With major movie budgets ballooning, it’s important to remember that you don’t need the equivalent of Ethiopia’s GDP to make a movie. The rise of digital technology has launched a renaissance in low budget filmmaking. Some of these are amateur productions filled with jumpcuts and visible boom mics, but many are brimming with the character that can only be provided by the creative desperation of a cash-strapped auteur. Which of these films we’ll still be talking about in 2036 will depend not so much on budget but on spirit.The micro-budget classics of the late 80’s and early 90’s have blazed a path to the cultural canon, often for less than the cost of a secondhand car. Here are some of our favourites.
Preceding the early 90’s American indie movement by a good few years, young New Zealander Peter Jackson made a series of low-budget sci-fi/horror films that had the giddy energy of a kid’s gory sketches come to life. 1986’s Bad Taste delivers exactly what the title promises with a ridiculously silly gorefest tied together by a nonsense plot. It’s glorious silliness is perhaps best evidenced by the fact that Jackson plays two separate characters in the film, a bold (and by all accounts necessary) bit of casting that led to a scene where he murders himself on a cliff face.
On the other side of the globe and a few years later, a young Robert Rodriguez was volunteering as a human lab rat to bankroll his first feature. The resulting El Mariachi is a lean, lo-fi action film that somehow also feels like a blockbuster. Much like Jackson, Rodriguez didn’t let his low budget limit his vision, choosing to cut costs behind the camera rather than in front of it. He shot the whole feature length film as a one-man crew and would often cast random villagers in minor speaking roles. To cut down on the productions greatest cost, the film itself, he changed angles every time an actor made a mistake to keep all scenes down to a single take. All dialogue was recorded after shooting was complete on a tape recorder and dubbed in later. El Mariachi cost less than $7,000 and launched a directorial career that gave us Sin City, Desperado and From Dusk Till Dawn. It was a bravura debut, chock full of action and bursting with character.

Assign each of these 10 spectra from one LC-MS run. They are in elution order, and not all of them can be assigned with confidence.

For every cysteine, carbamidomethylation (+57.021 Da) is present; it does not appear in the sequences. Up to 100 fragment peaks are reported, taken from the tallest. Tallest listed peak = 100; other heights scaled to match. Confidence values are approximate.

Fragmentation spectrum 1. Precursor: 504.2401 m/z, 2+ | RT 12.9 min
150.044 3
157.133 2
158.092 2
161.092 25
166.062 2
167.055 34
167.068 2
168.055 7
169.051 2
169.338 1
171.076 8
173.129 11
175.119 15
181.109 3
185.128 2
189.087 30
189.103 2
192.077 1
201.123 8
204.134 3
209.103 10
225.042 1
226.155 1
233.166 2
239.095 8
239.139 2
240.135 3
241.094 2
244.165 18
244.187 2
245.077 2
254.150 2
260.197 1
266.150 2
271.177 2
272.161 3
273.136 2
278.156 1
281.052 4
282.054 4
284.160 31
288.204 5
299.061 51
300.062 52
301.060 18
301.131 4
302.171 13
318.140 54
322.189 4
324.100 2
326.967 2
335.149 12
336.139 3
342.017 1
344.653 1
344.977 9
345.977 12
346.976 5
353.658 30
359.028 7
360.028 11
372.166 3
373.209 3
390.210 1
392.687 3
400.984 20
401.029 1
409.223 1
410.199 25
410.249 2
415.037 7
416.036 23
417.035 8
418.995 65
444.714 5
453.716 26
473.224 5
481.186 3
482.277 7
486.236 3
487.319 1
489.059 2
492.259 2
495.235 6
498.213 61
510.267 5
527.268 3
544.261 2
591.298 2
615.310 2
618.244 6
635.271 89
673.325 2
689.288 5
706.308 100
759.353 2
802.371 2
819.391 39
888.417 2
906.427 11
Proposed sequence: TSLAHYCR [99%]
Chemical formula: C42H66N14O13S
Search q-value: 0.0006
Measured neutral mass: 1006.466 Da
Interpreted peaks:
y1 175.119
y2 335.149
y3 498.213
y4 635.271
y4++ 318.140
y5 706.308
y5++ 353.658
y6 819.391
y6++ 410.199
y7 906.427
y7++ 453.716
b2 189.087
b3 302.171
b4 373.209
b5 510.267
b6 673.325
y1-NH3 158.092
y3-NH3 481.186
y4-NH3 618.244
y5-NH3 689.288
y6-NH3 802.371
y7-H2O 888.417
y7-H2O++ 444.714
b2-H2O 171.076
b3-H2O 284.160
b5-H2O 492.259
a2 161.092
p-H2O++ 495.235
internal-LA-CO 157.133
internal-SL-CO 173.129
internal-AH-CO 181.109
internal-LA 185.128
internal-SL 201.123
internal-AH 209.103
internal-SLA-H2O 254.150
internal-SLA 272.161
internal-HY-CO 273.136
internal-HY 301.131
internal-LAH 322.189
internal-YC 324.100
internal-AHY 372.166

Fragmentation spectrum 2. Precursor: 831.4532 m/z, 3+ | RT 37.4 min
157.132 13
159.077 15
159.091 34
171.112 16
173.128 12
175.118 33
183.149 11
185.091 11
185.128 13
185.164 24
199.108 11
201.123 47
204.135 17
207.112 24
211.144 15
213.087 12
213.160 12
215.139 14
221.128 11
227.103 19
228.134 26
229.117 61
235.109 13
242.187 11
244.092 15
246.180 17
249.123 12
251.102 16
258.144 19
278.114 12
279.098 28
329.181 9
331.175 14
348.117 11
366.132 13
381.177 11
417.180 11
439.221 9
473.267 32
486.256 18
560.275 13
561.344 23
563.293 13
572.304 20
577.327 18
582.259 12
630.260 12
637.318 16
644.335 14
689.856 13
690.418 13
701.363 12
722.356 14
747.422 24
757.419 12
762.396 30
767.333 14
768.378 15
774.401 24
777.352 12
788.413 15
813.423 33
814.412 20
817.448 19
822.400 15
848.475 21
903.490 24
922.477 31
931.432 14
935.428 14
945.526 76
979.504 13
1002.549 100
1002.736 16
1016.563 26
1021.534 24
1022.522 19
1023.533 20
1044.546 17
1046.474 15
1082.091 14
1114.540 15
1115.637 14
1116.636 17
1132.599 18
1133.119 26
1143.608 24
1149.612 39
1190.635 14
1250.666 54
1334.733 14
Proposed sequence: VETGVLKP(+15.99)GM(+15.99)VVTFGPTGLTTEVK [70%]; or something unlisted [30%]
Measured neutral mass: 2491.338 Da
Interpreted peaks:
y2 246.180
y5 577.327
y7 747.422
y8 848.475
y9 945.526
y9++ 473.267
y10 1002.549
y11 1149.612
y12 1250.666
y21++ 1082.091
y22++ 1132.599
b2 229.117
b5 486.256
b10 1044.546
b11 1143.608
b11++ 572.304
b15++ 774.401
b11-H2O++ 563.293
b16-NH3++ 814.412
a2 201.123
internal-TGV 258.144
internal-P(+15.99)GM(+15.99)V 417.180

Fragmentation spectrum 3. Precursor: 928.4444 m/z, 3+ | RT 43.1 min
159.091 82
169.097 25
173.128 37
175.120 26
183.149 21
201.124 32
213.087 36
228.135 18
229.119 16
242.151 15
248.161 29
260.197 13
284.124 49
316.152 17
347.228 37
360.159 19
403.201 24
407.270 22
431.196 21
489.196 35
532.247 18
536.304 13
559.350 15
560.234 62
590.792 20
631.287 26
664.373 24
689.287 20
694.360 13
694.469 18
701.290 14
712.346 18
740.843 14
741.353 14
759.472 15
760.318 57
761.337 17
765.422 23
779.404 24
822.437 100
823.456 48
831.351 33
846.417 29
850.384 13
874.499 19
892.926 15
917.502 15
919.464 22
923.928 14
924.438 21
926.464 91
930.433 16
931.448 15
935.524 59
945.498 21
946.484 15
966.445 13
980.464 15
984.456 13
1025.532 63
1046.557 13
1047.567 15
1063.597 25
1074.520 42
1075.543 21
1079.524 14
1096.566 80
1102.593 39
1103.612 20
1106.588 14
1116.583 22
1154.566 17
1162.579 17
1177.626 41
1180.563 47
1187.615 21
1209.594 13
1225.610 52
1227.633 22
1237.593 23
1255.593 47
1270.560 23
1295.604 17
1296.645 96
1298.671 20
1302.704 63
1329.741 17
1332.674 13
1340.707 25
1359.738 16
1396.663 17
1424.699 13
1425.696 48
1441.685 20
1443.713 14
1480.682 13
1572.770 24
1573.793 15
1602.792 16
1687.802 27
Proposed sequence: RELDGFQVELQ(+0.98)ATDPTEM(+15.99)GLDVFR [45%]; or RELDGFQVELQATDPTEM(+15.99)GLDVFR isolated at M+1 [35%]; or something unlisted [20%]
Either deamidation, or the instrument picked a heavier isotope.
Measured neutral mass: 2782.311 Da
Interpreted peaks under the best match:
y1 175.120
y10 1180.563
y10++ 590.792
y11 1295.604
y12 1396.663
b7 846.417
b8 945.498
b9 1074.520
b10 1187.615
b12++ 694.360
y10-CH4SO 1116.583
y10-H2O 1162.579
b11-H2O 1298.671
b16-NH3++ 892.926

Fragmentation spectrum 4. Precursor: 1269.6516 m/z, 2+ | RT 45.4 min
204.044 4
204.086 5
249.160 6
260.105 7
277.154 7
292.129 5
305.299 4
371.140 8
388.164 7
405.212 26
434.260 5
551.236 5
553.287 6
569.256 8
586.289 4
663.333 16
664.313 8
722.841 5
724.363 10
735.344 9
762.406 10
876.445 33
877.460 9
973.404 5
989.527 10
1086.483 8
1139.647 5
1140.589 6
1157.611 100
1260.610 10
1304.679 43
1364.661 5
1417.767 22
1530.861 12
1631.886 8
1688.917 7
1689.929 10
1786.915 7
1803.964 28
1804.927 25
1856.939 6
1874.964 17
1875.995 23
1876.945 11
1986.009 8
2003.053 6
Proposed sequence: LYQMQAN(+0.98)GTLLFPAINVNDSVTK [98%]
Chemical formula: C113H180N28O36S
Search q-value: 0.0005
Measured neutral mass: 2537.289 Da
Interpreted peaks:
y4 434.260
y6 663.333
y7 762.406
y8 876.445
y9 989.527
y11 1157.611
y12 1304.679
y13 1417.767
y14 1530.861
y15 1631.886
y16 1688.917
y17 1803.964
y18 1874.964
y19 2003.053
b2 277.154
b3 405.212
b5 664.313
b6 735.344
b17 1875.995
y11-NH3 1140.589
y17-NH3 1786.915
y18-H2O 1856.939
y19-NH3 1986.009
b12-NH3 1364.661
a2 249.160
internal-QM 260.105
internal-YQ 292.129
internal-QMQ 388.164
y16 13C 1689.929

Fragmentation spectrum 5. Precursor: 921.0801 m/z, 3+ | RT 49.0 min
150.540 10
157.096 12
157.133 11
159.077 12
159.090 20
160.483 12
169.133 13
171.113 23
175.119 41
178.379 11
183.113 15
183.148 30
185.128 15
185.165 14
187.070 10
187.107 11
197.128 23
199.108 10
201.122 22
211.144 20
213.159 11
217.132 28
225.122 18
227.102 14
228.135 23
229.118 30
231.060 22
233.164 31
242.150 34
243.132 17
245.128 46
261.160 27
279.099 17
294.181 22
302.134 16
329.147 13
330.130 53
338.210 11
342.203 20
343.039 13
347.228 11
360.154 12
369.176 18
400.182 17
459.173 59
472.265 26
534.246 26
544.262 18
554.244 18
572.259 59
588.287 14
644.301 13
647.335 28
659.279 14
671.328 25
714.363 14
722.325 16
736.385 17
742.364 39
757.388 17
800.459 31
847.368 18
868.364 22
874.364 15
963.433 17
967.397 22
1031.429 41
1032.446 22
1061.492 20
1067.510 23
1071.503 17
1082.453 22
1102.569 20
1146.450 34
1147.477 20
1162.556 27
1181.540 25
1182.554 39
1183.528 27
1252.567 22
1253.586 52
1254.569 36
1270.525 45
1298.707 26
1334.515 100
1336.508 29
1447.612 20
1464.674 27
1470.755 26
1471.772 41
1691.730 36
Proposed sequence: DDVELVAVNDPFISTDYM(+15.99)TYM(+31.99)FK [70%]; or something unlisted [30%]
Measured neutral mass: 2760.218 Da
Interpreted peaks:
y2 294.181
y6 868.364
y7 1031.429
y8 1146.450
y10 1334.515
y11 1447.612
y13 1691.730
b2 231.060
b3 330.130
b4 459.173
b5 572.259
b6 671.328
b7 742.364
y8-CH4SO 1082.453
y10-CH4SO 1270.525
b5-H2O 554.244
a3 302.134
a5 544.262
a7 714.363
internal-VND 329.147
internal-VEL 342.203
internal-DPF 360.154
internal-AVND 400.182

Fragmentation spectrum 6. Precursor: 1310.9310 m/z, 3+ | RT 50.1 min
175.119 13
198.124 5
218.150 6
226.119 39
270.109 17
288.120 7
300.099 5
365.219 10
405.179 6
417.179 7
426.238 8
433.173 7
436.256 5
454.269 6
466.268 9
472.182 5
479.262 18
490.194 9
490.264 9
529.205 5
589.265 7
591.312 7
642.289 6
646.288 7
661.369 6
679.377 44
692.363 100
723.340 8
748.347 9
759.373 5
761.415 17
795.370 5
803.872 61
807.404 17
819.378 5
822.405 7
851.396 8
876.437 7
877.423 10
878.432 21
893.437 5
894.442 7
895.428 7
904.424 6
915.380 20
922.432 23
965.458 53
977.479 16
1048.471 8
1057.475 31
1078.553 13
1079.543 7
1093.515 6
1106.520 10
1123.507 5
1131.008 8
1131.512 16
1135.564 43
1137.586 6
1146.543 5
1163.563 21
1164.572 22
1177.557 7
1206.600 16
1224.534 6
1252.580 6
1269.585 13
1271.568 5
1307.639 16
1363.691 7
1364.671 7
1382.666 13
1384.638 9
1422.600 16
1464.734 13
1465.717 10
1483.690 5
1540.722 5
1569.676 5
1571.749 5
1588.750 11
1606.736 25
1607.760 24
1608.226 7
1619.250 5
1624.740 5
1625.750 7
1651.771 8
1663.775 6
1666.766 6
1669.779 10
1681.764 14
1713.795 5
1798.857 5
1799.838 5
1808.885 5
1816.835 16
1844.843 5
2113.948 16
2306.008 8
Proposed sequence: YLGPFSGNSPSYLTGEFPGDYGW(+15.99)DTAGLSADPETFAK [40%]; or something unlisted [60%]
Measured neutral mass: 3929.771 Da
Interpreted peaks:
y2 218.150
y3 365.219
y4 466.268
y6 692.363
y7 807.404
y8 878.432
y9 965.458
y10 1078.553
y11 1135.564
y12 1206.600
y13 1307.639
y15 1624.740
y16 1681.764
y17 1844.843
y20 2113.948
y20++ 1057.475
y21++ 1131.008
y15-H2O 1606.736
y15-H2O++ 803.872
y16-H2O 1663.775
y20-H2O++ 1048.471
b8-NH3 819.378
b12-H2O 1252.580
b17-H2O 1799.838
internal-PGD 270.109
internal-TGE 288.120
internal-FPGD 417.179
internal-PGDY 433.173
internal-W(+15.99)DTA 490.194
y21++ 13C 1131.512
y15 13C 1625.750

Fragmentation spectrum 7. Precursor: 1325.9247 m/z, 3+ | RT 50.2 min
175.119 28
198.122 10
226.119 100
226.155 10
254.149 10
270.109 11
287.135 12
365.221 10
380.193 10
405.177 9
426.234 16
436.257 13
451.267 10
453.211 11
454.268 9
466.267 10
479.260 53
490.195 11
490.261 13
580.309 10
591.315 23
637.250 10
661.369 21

A couple years later, Kevin Smith took Rodriguez’s economical production model and made Clerks, a black and white comedy set in a convenience store. But instead of simply copying Rodriguez’s use of action setpieces (as if such a thing were possible) Smith chose to doubledown on character. Shooting at the store where he worked, Smith’s movie crafts a series of crass conversations, character quirks and banal details into a highly effective comedy. Considering Smith would go on to make movies a movie about renegade angels and sentient Nazi sausages, Clerks is almost heroic in its smallness. With its low-key, realistic dialogue and precisely drawn characters, it’s now seen as a precursor to the modern mumblecore comedies of the Duplass brothers or Lena Dunham.
Though all of these directors went on to direct much bigger (and in many cases better) movies, it’s hard not to be a little nostalgic for the ramshackle charm of their micro-budget debuts. Halfway through the third dwarven shanty in The Hobbit, I know I would’ve appreciated a little less polish and a little more bad taste.